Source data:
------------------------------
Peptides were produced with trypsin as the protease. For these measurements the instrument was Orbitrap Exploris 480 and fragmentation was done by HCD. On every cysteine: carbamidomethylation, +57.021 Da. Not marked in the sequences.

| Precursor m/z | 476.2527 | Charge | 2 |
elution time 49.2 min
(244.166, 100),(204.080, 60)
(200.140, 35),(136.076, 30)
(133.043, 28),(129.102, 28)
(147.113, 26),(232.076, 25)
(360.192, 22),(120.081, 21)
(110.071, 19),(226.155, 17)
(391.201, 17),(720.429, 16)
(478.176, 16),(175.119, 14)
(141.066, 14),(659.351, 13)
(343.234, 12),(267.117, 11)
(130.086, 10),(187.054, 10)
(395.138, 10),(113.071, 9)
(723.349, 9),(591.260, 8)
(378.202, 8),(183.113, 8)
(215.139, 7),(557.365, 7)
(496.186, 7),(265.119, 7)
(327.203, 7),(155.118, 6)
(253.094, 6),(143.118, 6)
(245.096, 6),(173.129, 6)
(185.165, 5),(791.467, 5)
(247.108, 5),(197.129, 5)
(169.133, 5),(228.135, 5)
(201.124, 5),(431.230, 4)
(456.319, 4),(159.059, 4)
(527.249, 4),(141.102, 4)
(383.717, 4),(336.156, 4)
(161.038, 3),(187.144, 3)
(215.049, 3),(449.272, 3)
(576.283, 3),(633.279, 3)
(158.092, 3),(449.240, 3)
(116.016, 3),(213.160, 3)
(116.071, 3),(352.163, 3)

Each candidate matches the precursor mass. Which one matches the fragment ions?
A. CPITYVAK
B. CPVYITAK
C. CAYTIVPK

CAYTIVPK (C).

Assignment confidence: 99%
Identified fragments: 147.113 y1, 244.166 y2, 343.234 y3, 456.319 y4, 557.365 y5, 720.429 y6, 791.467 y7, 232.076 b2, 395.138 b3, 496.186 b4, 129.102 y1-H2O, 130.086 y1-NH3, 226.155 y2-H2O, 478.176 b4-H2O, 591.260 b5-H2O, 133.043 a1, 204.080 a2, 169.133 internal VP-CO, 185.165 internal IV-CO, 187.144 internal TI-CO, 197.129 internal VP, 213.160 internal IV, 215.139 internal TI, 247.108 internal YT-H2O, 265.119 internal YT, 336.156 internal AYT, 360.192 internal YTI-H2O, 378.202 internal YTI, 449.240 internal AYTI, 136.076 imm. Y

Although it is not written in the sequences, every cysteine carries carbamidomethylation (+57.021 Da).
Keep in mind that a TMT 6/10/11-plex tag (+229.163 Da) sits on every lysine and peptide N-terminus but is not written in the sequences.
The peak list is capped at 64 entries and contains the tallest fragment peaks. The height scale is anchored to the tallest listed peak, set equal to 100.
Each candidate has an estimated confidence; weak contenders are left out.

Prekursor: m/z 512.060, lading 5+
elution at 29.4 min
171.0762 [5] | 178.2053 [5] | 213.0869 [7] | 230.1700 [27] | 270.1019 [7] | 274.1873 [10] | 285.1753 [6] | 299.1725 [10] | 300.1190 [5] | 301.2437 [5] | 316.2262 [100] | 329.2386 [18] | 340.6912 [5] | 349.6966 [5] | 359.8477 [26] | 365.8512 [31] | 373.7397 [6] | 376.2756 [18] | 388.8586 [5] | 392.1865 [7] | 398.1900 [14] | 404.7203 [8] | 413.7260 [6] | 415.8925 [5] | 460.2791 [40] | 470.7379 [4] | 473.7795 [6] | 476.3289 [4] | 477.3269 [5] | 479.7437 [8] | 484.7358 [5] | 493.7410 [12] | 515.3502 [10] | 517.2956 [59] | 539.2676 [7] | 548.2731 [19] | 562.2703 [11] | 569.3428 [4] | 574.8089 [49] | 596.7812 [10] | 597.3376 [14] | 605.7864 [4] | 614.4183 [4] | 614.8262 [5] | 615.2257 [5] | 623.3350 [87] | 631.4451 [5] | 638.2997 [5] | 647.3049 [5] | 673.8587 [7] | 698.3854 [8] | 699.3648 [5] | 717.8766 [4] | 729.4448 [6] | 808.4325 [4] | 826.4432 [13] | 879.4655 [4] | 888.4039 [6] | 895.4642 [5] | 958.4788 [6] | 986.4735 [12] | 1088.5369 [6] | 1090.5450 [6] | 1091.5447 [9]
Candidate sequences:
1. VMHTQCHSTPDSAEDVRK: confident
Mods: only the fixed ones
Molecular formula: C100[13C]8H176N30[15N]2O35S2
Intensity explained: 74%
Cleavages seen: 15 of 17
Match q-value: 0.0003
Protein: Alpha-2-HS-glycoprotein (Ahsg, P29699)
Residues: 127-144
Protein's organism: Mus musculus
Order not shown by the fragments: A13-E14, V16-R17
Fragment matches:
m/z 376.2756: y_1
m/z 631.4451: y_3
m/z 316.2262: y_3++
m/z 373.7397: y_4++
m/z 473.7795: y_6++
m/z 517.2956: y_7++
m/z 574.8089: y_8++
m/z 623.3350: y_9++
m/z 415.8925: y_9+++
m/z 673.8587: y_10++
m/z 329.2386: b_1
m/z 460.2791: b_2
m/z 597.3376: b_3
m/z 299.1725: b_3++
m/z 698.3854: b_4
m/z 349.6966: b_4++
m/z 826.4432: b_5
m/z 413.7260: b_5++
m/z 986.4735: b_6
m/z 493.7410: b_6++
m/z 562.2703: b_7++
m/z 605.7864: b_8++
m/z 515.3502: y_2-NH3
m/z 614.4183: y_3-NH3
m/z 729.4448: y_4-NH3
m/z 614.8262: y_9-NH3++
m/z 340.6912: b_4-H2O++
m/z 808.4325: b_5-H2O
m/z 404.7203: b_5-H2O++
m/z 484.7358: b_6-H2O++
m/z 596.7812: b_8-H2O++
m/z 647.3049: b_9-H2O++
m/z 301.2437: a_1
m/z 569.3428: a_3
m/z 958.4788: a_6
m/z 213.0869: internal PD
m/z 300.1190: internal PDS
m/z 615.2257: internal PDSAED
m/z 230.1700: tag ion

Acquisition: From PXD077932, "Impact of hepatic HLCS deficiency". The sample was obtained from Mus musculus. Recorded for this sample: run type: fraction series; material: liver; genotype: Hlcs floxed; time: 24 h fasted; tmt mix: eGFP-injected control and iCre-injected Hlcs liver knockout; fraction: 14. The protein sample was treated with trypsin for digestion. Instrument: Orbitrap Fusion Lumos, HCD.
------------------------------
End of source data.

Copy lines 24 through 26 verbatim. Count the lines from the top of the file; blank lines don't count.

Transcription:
(247.108, 5),(197.129, 5)
(169.133, 5),(228.135, 5)
(201.124, 5),(431.230, 4)